Today You, Tomorrow Me: Why Can’t We Take More Action to Protect and Accommodate Refugees?

by: Heather Fawn

We are all capable of more kindness, more compassion, more willingness to stretch resources for others….


A friend of mine in Australia received a bit of flak from her Facebook friends when she re-posted photos of dead Syrian children. Their little bodies were wet. Their clothes were barely clinging to them. Their eyes were closed and their limbs rested in unnatural positions. They had washed up onto the beach after their plastic boat capsized. It was hard for me to accept that these pictures were real, that this was a tragedy happening in real-time. In this way, the photos acted as a slap in the face, one that was impossible to ignore. As I write this, small, hardly-seaworthy vessels are being pushed out into deep, precarious waters in the dark of the night, overflowing with families and those with nowhere else to turn. Other Middle Eastern countries, save for Jordan, won’t take them. So what choice do they have? The dangerous journey by boat is the only way these people have to seek a better life. Wouldn’t you be desperately searching for a way out of your unbearably high-risk situation if you were in the same position? The refugees either make it, or they don’t, and the rest of us can only look on with dread and respect.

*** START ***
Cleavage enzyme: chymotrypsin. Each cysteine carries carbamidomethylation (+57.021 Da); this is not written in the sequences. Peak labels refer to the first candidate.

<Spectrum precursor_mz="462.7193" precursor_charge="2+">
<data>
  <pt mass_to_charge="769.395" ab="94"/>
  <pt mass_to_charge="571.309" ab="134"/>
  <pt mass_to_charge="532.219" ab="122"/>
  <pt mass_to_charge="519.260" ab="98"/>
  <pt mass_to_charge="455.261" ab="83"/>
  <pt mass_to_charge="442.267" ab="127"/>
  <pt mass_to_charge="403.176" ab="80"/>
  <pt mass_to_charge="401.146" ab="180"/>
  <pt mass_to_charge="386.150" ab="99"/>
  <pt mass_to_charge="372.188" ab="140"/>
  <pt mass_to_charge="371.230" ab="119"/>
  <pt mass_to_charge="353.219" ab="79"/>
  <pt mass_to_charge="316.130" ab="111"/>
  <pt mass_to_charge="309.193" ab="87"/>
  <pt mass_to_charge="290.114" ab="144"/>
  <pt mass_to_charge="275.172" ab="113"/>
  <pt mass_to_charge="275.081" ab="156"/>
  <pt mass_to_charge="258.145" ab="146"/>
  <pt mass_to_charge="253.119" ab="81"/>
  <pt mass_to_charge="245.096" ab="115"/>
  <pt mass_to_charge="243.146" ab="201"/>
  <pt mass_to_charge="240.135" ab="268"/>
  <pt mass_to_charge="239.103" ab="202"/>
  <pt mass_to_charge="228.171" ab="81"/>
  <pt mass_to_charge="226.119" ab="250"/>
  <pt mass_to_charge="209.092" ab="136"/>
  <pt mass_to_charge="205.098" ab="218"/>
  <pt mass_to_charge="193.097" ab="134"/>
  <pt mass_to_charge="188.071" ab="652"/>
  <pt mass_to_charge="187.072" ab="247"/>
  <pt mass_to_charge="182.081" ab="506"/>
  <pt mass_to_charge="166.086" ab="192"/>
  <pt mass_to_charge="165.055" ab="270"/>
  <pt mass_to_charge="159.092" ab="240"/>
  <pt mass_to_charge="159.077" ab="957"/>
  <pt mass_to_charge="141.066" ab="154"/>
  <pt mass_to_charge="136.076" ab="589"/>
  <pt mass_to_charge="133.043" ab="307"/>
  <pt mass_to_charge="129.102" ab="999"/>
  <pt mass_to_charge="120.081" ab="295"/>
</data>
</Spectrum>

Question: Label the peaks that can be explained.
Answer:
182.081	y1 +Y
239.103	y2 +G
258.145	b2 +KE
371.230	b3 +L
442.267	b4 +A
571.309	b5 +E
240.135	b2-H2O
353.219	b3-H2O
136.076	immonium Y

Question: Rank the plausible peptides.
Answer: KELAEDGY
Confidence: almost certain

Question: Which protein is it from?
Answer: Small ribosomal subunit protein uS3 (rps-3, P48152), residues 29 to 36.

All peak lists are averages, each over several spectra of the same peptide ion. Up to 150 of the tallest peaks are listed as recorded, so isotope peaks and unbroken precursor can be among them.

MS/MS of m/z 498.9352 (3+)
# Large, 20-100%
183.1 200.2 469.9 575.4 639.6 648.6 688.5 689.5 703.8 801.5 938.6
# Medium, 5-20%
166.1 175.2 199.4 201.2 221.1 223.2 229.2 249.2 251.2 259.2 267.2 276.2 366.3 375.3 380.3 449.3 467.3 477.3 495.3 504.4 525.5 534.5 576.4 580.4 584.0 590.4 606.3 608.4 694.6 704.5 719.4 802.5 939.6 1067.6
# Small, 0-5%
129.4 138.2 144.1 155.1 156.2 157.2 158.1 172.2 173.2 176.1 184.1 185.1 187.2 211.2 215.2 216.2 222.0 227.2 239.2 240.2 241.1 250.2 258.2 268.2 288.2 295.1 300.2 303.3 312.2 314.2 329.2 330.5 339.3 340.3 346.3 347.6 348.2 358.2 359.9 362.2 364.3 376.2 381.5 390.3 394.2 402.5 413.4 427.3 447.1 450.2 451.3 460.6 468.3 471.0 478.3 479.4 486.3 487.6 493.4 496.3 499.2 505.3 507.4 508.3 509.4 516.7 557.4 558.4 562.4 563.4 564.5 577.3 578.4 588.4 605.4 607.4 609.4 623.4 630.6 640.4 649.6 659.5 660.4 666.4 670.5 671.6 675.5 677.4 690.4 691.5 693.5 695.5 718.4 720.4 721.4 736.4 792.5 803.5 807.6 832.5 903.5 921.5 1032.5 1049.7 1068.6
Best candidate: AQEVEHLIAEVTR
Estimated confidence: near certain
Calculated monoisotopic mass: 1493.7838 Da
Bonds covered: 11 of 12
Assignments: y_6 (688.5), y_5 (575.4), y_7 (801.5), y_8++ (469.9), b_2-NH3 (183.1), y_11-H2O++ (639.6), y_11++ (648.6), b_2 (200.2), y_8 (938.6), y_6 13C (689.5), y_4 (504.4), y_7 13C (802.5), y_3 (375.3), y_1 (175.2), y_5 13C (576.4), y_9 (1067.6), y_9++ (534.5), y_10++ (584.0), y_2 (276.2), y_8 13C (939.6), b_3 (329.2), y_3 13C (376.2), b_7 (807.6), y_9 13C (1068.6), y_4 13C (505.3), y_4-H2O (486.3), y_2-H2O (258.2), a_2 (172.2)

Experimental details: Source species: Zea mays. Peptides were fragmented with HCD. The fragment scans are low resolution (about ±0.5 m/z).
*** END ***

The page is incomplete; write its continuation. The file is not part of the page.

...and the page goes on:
When Humans of New York Facebook page started posting pictures and stories of refugees, I reposted everything. I took the time to read all their stories. And in doing so, I quickly became overwhelmed by the brand of horror these people have faced. We’re not talking about a few thousand people here. Antonio Guterres, the United Nations High Commissioner for Refugees, declared this week that “the interlinked mega-crises in Iraq and Syria have uprooted 15 million people, and in the last twelve months, 500,000 people have fled their homes in South Sudan, 190,000 in Burundi, 1.1 million in Yemen and 300,000 in Libya. Tens of thousands are fleeing gang violence in Central America. And there has been little or no improvement in the crises in Central African Republic, Nigeria, Ukraine and Congo.” In total, 60 million people around the globe have been displaced by conflict.